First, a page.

Flexibility suggested for EMD approach

Jonathan Boyd
clock • 4 min read

2017 provided fertile ground of most asset markets, and emerging market debt was no exception. Volatility was meagre, global growth was synchronised, inflation failed to pick up, all supporting economic fundamentals across EM to continue on a strong trajectory – and we don’t expect things to be too different this year.

But as the global central banks gradually take a step back from their current monetary easing policies and the Fed starts to unwind its balance sheet at a faster pace, financial conditions will tighten— thankfully not to levels that would lead to EM sell-offs, but investors will need to remain flexible as the investment environment changes, picking sectors such as local currency debt, and high yield sovereign and corporate bonds which offer the best exposure to the economic back drop while providing attractive valuations.

Good news is that growth is expected to remain a key positive driver behind the investment case for the asset class. Major EM countries such as Brazil, Russia and South Africa are finally recovering from severe recessions in 2015-2016 and as a result total EM growth is not only forecast to increase but should also be broader-based than previously.

Importantly, while developed market growth troughed later in 2012, emerging markets continued to slow for another three years and only started to turn around in 2016. As a consequence, developed markets are entering late stages of the economic cycle, whereas emerging markets are still in mid-cycle stage. This year, EM GDP growth is expected to accelerate to 4.9% while developed market GDP growth is forecast to stall at 2.3%.

But let us not be complacent. There are challenges investors need to be wary of.

Higher inflation is on the cards for most EM countries which could cause pressures in some markets, most notably in China, India and Central Eastern Europe. While falling inflation has recently bottomed out across emerging markets, it is likely to rise from 4.2% year-on-year in 2017 to around 4.5% in 2018.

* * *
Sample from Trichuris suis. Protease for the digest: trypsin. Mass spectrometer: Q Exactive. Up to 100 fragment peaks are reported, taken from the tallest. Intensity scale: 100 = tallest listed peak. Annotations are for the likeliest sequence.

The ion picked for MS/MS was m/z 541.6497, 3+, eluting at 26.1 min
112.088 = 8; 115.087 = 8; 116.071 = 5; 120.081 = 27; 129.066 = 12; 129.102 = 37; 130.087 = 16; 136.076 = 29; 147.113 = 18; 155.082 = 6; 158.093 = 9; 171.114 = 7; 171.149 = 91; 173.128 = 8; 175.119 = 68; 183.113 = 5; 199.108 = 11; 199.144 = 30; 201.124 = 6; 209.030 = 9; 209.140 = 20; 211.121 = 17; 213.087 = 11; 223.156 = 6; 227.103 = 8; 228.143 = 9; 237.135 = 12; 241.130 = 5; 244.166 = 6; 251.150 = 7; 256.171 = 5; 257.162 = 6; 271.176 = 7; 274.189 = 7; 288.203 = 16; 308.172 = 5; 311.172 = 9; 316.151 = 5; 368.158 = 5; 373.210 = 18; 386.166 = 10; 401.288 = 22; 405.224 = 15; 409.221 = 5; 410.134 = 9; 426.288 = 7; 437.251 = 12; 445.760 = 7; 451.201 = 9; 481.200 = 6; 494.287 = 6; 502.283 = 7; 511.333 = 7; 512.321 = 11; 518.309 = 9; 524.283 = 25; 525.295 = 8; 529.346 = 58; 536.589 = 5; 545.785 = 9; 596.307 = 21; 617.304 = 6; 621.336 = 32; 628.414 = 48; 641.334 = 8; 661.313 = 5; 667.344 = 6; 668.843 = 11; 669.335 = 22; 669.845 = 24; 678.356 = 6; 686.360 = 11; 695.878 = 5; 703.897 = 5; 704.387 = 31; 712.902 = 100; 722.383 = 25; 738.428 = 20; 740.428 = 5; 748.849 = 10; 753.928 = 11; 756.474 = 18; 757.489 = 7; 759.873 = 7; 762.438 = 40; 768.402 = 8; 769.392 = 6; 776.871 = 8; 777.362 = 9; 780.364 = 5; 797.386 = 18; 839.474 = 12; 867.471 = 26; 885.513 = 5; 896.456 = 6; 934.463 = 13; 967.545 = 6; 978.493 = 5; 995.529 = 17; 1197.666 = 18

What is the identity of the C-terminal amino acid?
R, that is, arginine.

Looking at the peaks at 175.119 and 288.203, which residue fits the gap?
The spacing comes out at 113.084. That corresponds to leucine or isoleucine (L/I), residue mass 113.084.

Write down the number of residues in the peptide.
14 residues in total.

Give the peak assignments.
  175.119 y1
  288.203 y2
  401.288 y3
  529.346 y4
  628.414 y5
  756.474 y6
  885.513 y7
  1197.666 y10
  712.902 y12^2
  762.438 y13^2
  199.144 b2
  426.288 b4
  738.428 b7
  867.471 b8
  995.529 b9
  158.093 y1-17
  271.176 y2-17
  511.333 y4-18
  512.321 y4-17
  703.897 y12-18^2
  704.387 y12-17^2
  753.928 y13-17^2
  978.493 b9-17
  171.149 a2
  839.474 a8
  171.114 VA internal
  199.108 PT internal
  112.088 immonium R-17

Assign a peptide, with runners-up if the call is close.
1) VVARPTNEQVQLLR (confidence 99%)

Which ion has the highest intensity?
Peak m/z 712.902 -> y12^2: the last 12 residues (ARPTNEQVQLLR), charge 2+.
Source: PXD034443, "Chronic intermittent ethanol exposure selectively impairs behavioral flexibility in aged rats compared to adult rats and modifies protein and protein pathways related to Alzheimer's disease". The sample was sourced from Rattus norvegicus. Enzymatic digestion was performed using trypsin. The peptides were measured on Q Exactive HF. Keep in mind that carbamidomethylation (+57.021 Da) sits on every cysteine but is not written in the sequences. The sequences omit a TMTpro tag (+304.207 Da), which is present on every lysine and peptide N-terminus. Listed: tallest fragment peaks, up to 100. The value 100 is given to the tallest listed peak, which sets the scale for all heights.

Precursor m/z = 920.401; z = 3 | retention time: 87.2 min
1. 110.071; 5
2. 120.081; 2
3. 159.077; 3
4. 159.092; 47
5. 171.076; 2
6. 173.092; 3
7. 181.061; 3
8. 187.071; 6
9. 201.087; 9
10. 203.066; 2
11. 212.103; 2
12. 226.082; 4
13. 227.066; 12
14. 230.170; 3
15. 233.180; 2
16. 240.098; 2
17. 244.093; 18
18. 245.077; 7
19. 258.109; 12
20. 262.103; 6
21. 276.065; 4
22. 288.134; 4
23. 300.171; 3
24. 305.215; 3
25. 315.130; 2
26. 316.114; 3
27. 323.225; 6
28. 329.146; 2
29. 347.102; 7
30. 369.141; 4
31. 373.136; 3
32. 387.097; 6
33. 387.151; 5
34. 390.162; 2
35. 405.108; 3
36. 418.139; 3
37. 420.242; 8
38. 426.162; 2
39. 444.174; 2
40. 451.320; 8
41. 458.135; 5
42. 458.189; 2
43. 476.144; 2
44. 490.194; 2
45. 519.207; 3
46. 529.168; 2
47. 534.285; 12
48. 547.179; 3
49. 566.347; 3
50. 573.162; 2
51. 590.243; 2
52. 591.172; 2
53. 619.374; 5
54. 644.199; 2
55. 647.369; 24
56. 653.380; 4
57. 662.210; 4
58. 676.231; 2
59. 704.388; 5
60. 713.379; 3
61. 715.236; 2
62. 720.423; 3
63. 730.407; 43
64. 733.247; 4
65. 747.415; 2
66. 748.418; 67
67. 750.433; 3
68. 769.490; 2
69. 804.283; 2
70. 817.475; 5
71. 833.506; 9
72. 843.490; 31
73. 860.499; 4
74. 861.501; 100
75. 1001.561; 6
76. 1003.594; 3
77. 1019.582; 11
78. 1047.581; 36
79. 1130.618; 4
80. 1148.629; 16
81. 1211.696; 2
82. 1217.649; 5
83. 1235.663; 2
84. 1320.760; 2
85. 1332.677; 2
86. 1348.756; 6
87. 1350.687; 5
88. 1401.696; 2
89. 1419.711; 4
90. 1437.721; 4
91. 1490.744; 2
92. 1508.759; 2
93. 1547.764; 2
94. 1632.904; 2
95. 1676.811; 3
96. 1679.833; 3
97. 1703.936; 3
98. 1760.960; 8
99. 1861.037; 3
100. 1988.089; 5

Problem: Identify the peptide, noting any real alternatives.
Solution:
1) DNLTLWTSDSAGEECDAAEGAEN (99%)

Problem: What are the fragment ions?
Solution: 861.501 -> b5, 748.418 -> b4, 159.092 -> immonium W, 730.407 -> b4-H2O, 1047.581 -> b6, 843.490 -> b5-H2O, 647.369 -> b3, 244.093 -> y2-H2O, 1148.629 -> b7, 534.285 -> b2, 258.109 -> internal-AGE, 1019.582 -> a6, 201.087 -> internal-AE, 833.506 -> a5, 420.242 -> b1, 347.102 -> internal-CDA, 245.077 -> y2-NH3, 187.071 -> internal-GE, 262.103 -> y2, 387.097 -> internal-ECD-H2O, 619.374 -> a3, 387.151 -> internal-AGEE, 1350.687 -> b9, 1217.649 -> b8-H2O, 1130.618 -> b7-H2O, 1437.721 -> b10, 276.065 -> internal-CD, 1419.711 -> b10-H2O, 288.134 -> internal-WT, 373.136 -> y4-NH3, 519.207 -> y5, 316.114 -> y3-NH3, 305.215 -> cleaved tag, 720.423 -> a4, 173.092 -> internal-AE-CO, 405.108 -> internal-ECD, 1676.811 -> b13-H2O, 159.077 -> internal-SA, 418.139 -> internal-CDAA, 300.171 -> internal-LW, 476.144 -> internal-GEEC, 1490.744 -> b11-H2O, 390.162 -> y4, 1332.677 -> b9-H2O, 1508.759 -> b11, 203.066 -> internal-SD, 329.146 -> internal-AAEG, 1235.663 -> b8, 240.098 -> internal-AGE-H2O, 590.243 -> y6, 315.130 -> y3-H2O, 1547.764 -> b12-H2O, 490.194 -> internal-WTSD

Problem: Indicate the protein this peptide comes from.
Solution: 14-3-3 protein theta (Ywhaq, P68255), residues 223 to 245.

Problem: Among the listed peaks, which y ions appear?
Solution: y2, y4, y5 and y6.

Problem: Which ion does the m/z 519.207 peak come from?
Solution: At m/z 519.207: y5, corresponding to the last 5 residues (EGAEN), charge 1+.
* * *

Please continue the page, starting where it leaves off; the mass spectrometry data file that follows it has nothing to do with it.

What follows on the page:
Certainly, in recent years, economists have over-estimated the inflation trajectory. While there are strong reasons to believe that there will be a non-disruptive synchronised global reflation, structural factors should continue to moderate overall inflation risks. Aside from all the mid to late cycle signs, the end of global quantitative easing policies should also play a central role. Although US balance sheet reduction alone should not be disruptive for markets, added to the Bank of Japan’s tweaking of the yield curve control and the ECB’s taper later in 2018 it is likely to create some volatility in core markets such as South Africa, Turkey, Brazil and Argentina.

There is no hiding from the fact that 2018 marks a full on political calendar, which could either spur or weaken the EM fundamental improvement story.

In Brazil, the upcoming general election poses a lot of uncertainties as corruption scandals continue to hurt the current government, which provides a favourable environment for a populist politician or an outside to step in. The importance of this vote is amplified by the need for social security and other reforms to fix a concerning fiscal outlook and put the economy on the right growth track.

Similarly, in Mexico, upcoming presidential elections in the summer look to be favourable to populist Morena candidate Andrés Manuel López Obrador (AMLO) and there are additional political risks stemming from the ongoing North American Free Trade (NAFTA) renegotiations.

While in South Africa, Cyril Ramaphosa’s win in the ANC elections in December was an encouraging sign for the markets, but a lot of Jacob Zuma’s loyalists remain in the ANC leadership, slowing any potential reform momentum. In Turkey, the situation remains uncertain and is a political risk story that will most likely continue to put investors on edge in 2018.

Investors are without a doubt faced with an environment that will have shifting economic conditions over the next year, meaning that a flexible EM strategy with a downside management bias, in order to deliver positive returns with limited risk exposure is well advised.

We feel confident that positive momentum in terms of improving fundamentals, coupled with a supportive global backdrop of solid growth and well-maintained inflation should propel positive earnings in EM debt over the coming quarters, helping weather any potential surprises in core rates, geopolitics or central bank policies.

 

Pierre-Yves Bareau is head of Emerging Market Debt, JPMorgan Asset Management